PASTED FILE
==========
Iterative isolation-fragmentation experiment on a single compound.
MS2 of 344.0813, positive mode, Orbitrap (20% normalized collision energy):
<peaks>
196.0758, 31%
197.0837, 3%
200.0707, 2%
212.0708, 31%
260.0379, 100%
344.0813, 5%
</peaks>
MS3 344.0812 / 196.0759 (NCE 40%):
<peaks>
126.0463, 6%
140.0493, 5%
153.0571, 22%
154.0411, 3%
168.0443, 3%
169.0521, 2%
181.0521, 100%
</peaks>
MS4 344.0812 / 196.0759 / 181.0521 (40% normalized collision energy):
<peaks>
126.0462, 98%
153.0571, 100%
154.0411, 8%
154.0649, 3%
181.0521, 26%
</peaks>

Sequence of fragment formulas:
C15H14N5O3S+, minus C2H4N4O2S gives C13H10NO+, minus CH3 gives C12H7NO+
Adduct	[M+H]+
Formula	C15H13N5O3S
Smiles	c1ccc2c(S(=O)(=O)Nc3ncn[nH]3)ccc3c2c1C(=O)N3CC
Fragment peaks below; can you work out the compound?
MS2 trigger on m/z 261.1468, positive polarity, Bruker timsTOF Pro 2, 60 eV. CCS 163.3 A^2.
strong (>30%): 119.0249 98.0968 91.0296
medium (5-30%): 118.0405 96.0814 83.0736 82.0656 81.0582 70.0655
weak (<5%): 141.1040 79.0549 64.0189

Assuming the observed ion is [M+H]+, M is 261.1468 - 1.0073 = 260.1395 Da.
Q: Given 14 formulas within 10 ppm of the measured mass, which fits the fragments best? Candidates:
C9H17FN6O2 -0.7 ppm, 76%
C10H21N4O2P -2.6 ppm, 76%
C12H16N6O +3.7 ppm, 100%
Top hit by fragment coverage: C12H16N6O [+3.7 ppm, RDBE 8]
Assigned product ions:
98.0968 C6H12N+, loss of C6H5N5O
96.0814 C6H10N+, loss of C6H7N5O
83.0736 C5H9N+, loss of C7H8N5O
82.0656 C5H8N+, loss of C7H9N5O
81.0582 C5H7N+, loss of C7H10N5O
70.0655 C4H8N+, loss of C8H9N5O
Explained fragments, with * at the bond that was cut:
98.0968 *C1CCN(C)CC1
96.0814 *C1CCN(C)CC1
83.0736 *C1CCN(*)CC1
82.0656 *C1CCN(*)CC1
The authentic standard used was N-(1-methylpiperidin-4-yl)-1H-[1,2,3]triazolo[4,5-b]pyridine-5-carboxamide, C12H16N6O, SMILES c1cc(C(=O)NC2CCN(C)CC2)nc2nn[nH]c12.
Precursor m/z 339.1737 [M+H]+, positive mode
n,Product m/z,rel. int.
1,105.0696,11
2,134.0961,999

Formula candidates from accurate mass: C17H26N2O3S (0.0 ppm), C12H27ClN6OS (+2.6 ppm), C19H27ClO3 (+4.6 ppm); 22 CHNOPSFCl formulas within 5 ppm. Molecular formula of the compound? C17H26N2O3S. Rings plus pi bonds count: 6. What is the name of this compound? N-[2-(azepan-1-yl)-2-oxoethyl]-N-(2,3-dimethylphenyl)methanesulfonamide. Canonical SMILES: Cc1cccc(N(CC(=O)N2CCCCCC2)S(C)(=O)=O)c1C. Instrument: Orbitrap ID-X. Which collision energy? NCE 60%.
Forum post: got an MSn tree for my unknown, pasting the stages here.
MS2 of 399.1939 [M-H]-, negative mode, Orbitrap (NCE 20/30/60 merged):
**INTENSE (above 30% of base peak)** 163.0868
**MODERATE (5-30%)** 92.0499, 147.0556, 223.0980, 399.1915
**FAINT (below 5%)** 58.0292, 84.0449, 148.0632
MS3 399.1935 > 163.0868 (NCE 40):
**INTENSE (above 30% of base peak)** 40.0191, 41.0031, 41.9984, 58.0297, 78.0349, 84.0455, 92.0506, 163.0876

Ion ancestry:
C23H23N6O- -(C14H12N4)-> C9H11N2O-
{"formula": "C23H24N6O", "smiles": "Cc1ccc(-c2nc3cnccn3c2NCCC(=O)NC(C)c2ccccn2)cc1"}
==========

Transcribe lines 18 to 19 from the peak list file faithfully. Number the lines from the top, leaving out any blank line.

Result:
169.0521, 2%
181.0521, 100%